With the US government standing its ground on prosecuting Indian Consul Devyani Khobragade, India's hopes to 'save' the diplomat from a probable trial has been dashed. The Indian Diplomat following the 'visa fraud and nanny ill-treatment case' was transferred to the permanent mission at United Nations, which entitles her to full diplomatic immunity.
In a counter move, the US State department, however, has made it clear that Devyani Khobragade's diplomatic immunity would be counted from the day she was confirmed to the new job at the United Nations.
In the US Department of State, daily press brief Marie Harf, Deputy Spokesperson made it amply clear that the 1999-batch IFS officer Devyani will have to face the charges levelled against her. "There's a process, right, in place right now through the judicial system, a legal process that we also would like to see play out," Harf said. "...nobody is walking away from the charges, right? But there's a process - a judicial and a legal process."
Khobragade was arrested on 12 December in New York, while she was dropping her daughter to school. Her arrest and subsequent revelation that she was strip searched in jail raised much furor in conservative India. She was later released on a $250,000 bond after pleading not guilty in court.
The US Department of Justice based on the allegations of Sangeeta Richard charged the Indian diplomat with underpaying an Indian household worker and lying about her wages to obtain a U.S. visa for the woman. Khorbagode faces a maximum of 15 years in jail if convicted of both counts.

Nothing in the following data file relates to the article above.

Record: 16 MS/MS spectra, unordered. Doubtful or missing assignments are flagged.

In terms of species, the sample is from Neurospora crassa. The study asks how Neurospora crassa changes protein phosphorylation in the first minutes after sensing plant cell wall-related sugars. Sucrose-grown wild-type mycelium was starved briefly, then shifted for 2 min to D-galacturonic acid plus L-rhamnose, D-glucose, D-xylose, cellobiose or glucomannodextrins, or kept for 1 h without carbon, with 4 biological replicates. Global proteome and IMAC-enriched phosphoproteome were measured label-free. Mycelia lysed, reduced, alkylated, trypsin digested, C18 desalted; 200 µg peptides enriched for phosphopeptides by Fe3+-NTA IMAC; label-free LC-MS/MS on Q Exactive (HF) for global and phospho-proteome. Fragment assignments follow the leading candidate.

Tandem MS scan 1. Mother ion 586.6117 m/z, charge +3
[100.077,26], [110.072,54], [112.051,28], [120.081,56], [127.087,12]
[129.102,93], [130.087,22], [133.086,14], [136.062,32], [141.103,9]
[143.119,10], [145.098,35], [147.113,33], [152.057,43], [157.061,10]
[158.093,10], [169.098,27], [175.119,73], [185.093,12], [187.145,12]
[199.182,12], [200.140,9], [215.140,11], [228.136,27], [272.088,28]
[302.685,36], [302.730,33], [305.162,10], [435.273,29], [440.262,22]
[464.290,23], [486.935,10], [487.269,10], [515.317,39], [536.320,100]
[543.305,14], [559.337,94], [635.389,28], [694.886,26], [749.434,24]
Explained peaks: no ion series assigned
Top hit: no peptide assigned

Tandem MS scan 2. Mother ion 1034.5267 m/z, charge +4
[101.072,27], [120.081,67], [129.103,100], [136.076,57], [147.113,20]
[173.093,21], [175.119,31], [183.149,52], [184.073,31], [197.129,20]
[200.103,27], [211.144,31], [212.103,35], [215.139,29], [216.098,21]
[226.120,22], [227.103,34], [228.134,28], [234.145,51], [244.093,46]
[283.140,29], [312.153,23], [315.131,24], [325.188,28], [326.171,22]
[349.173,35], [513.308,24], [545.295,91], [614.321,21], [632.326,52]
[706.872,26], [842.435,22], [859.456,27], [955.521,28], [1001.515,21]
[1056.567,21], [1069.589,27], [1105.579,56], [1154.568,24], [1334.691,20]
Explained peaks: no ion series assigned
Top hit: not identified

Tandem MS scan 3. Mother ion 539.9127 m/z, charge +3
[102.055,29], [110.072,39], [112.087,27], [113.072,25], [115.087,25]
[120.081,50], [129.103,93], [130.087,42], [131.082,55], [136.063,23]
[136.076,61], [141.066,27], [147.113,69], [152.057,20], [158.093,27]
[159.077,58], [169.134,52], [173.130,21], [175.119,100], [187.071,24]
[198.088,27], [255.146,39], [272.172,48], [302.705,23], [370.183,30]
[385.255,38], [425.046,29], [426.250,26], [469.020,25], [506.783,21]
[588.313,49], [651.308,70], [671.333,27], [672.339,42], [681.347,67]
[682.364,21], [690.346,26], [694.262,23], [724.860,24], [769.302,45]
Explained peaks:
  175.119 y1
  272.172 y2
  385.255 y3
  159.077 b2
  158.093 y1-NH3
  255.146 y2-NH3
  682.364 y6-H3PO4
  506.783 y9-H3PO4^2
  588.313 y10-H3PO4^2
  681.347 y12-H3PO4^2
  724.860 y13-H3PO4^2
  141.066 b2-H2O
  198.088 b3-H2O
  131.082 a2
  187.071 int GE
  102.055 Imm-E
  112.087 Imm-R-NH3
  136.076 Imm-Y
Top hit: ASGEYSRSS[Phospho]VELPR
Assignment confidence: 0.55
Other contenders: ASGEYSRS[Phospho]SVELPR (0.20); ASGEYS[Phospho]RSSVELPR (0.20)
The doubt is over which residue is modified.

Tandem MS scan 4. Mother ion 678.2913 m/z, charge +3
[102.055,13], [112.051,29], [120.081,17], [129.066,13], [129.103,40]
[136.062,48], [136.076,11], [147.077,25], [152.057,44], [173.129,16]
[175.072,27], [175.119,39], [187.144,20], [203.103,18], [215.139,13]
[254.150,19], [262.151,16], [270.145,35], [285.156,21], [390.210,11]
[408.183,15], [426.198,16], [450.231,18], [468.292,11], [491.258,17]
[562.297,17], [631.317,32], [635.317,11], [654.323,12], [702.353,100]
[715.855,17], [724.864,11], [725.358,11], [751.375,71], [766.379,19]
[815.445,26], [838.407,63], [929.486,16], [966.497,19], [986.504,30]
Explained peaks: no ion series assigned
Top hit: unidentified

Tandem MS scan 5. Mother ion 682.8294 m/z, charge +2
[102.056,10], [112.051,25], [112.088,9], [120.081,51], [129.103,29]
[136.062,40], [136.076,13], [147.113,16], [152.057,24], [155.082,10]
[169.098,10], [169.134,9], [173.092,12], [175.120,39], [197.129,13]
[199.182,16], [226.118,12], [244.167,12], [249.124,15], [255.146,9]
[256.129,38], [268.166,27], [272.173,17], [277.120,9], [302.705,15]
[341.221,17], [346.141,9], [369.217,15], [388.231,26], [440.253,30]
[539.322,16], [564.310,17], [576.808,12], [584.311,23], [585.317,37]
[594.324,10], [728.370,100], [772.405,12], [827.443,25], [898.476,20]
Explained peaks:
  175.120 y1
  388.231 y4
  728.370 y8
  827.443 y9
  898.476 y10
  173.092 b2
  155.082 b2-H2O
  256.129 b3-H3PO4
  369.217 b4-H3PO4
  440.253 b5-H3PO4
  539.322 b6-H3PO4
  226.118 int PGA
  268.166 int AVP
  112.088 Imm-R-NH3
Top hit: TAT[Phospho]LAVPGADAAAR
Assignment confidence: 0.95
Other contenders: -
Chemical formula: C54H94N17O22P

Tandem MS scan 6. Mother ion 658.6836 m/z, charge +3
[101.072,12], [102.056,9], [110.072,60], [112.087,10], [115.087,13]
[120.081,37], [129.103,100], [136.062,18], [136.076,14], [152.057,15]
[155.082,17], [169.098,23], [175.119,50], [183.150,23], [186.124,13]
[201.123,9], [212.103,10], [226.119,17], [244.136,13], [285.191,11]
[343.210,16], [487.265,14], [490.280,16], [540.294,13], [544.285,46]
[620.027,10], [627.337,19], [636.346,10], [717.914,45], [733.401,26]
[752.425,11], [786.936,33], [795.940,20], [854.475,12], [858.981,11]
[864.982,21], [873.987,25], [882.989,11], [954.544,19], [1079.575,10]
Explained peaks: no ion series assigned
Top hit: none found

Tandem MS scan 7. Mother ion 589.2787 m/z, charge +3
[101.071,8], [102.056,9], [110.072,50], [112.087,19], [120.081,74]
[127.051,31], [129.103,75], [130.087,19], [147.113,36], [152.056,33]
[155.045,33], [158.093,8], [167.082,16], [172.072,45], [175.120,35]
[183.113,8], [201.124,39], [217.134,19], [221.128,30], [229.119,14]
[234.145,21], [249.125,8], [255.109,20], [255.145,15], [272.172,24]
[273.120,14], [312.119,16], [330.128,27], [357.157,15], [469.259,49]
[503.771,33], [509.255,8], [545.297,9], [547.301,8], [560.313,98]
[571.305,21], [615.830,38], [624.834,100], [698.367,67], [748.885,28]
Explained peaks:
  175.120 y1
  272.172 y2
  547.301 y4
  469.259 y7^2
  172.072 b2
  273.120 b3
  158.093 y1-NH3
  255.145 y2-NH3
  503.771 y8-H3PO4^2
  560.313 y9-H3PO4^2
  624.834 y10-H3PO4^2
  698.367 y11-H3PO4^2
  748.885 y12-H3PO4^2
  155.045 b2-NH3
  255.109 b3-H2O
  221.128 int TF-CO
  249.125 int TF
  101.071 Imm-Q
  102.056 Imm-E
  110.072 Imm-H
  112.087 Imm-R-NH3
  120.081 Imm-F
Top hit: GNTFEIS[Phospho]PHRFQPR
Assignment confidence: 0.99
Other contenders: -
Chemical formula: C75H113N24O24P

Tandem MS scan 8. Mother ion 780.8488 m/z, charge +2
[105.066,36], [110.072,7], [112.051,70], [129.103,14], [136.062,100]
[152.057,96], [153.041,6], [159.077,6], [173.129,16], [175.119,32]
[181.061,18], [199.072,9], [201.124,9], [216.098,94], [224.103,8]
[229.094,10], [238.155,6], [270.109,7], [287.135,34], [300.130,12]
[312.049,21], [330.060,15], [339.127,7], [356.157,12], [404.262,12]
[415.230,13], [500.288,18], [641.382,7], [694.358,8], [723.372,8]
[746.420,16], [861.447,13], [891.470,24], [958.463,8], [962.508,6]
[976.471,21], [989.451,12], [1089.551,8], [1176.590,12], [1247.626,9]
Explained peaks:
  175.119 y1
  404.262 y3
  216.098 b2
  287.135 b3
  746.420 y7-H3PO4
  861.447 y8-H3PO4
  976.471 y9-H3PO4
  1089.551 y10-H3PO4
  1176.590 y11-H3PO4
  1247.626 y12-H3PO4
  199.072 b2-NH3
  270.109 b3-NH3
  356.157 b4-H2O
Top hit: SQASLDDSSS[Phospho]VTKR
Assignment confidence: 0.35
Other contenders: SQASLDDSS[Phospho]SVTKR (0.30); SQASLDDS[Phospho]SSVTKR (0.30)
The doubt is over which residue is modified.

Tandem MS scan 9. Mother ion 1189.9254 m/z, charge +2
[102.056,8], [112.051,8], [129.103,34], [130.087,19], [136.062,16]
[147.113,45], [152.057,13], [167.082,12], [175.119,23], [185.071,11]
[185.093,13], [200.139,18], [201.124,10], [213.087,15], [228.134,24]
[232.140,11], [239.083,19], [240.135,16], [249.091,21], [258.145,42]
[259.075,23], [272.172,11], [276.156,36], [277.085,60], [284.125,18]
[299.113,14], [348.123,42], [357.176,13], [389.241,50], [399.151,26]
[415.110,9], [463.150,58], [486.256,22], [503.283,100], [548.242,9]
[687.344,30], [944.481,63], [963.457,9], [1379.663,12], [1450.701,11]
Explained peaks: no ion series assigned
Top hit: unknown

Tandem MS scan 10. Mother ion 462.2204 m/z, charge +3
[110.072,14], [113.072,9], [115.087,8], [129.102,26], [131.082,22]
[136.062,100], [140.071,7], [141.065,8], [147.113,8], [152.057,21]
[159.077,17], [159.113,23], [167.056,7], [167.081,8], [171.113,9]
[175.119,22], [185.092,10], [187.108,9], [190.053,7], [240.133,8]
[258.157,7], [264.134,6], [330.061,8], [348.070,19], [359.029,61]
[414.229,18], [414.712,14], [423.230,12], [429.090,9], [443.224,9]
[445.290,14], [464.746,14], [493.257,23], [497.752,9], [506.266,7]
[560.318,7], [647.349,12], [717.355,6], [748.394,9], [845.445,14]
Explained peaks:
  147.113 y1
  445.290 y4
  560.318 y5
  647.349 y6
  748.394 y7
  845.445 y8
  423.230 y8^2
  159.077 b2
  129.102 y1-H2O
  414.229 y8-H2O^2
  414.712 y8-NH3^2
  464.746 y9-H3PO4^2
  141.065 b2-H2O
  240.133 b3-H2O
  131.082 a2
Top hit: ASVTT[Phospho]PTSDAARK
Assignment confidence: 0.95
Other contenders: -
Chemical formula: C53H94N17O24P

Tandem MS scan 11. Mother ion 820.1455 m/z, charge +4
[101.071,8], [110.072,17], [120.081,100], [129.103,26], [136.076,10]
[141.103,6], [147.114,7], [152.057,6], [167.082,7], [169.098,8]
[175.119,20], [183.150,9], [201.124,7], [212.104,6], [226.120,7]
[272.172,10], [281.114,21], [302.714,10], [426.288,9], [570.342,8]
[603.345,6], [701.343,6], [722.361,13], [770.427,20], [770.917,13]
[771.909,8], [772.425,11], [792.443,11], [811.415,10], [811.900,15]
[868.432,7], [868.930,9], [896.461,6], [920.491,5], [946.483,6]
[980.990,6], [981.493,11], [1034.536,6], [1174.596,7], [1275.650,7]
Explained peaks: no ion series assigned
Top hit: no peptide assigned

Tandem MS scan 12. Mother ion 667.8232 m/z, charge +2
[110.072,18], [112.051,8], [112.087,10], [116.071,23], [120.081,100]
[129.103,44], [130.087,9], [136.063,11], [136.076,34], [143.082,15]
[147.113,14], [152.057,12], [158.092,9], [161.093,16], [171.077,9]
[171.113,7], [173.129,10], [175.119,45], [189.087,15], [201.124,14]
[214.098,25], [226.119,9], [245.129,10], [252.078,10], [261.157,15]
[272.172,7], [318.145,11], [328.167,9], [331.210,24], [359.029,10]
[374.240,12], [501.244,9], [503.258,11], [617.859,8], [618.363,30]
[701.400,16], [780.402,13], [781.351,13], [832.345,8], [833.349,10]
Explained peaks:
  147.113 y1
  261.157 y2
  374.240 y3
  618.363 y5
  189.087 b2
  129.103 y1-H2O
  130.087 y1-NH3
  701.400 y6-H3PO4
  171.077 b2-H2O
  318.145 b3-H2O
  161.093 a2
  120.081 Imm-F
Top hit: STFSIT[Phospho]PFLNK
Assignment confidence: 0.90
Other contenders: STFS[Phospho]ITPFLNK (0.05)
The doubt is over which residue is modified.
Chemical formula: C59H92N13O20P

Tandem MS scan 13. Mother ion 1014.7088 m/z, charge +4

Adding to India's embarrassment, US Attorney Preet Bharara, whose office is directly dealing with the case not only justified the arrest of Khobragade, but also directly attacked the concerns of the Indian government that has in an utter show of its 'class discrimination' remained silent about the well being of the Indian maid.
In a statement, the India-born Bharara said that maid Sangeeta Richard's family has been brought to the US, as legal process was started in India to "silence her and attempts were made to compel her to return to India." Even Deputy Spokesperson, US Department of State, Marie Harf voiced the concern.
" We are aware of the existence of allegations that the family was intimidated in India. Obviously, I can't confirm those. But in general, we take those kinds of allegations very seriously," she said.
While India has come out all in support of its diplomat, raising questions on her treatment, there is still little that is being said about how a 'poor Indian woman' was ill-treated by her powerful employer.